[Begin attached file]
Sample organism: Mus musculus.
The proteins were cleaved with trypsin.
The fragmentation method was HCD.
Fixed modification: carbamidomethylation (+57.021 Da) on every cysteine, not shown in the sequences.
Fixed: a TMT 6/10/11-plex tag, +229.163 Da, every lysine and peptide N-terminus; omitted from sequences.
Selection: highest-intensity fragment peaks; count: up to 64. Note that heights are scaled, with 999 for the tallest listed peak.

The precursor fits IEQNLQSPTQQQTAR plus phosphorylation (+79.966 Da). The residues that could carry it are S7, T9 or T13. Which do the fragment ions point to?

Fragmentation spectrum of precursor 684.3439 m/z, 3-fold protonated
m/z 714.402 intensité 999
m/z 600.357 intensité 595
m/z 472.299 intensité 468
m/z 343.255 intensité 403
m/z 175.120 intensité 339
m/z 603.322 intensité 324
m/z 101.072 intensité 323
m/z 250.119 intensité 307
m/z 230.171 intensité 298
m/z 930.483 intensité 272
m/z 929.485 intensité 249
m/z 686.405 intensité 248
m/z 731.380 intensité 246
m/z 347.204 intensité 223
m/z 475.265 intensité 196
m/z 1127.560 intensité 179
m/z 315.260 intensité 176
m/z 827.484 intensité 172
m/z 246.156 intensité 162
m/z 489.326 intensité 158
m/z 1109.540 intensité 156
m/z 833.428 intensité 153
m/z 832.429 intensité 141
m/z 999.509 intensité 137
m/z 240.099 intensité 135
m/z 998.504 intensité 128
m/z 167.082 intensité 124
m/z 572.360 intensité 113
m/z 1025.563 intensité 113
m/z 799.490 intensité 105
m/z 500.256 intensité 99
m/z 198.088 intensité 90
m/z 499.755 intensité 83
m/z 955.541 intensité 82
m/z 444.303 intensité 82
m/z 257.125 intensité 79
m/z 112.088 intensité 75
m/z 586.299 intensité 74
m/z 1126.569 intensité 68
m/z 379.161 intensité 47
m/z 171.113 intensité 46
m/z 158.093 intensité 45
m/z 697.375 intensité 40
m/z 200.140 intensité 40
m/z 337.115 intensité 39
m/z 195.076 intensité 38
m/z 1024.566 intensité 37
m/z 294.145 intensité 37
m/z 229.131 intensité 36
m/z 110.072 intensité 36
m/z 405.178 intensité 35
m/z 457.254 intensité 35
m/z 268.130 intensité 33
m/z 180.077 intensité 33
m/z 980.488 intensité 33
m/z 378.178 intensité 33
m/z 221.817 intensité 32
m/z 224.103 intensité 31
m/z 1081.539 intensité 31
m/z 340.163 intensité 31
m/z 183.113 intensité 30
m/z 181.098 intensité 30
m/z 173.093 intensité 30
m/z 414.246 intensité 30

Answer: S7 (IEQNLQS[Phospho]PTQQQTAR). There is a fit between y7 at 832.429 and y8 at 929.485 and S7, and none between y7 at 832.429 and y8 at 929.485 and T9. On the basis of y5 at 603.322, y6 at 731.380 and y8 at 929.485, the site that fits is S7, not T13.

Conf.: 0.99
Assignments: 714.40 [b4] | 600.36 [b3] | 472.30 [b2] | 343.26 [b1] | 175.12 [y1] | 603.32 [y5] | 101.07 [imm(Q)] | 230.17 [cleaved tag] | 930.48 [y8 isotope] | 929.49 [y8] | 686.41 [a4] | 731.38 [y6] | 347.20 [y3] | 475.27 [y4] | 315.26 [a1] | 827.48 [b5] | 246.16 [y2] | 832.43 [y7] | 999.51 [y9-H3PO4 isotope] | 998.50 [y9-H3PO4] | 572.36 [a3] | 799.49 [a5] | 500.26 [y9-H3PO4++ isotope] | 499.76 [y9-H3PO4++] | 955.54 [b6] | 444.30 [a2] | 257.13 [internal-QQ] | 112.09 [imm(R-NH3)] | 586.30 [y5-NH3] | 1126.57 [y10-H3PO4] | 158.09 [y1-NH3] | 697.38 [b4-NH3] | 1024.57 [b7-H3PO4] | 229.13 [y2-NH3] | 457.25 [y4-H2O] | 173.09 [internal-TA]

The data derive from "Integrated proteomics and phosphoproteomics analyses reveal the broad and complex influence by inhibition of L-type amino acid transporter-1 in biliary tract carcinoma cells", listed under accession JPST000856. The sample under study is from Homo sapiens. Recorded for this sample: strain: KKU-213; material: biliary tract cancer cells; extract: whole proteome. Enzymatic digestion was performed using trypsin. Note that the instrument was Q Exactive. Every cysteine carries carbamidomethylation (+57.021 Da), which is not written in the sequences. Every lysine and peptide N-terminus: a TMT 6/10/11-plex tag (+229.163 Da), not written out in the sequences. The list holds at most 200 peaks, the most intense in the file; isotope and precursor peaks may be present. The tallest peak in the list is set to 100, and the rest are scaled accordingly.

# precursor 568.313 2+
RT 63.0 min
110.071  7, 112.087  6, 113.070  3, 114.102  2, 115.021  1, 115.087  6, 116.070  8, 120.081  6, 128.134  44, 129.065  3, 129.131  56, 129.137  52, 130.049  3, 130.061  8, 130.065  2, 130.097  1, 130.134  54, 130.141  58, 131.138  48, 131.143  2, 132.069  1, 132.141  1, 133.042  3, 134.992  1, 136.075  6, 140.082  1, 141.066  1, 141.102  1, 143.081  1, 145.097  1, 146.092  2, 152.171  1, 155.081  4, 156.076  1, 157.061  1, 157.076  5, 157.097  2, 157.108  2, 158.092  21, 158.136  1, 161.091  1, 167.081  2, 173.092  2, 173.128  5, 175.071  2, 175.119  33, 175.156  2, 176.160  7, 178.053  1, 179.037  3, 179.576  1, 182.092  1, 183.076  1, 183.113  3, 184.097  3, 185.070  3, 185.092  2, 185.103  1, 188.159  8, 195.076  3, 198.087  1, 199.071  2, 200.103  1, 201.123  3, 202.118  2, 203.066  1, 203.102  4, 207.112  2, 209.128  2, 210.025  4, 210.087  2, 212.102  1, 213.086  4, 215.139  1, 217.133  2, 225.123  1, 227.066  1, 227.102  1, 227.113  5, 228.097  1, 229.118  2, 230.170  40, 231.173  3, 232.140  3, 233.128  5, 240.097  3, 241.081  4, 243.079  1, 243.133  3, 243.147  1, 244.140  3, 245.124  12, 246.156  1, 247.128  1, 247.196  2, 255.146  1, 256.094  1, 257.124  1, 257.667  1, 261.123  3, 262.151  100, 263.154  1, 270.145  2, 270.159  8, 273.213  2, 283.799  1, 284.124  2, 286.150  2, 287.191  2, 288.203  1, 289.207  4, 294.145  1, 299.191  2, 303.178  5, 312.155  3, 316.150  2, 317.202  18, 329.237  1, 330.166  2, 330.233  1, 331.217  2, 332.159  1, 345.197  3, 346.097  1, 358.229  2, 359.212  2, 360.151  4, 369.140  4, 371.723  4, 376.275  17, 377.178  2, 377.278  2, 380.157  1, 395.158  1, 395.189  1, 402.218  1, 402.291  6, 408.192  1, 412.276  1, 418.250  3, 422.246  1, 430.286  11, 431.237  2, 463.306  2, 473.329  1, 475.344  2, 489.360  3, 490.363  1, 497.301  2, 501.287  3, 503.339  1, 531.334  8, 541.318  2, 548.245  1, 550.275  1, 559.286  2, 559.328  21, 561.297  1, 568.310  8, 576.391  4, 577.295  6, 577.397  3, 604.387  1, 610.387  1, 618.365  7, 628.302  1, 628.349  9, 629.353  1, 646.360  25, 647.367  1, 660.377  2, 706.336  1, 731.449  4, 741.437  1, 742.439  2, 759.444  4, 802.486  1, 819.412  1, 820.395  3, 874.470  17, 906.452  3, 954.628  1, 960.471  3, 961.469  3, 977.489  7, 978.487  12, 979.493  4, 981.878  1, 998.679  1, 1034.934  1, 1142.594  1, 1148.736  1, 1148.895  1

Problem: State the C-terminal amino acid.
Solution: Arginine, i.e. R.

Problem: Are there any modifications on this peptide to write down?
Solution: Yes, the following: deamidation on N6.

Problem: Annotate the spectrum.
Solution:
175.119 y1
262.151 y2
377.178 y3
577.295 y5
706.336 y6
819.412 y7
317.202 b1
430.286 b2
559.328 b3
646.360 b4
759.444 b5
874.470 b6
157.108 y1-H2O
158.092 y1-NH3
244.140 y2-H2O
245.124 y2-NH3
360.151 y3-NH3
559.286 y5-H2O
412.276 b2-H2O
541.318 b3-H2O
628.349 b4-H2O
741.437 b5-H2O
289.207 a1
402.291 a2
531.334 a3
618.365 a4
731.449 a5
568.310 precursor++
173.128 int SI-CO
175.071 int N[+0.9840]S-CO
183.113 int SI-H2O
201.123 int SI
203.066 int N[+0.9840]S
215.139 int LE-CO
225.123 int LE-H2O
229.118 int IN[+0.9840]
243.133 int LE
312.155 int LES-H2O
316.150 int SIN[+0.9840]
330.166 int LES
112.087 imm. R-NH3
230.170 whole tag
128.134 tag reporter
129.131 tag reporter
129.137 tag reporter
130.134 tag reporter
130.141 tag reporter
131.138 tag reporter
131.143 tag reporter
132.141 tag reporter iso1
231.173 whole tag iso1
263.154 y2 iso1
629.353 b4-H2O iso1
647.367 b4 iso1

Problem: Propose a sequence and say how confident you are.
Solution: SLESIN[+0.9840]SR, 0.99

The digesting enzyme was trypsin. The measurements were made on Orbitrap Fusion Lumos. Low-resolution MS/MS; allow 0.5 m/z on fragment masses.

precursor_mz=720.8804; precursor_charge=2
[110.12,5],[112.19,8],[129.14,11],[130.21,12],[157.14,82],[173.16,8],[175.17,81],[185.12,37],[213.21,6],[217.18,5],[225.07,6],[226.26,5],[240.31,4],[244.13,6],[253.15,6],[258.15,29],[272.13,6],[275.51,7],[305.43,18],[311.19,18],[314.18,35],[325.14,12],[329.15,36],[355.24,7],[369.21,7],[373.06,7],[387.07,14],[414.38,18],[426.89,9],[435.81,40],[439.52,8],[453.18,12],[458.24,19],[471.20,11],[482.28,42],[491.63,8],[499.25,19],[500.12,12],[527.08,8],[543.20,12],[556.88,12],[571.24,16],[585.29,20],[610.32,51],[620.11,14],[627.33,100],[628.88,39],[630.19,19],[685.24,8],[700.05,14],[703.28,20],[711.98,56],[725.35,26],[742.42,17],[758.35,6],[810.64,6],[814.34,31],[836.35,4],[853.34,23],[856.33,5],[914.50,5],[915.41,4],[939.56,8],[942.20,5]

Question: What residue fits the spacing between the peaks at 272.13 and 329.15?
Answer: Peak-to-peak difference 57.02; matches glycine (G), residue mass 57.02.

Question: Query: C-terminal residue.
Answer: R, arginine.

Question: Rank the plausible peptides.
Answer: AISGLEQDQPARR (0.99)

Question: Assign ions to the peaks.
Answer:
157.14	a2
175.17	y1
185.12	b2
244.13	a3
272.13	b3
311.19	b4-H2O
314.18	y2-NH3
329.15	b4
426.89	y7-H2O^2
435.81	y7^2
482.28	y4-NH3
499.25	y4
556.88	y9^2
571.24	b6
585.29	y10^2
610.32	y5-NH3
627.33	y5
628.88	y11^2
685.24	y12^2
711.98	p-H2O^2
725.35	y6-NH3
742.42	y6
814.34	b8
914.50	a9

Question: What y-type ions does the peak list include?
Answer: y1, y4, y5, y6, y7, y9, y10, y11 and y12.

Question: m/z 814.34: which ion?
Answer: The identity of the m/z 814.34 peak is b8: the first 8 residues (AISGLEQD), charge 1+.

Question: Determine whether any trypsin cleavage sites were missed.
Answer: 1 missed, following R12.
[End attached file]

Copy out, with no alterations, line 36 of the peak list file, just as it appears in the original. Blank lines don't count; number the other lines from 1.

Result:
m/z 572.360 intensité 113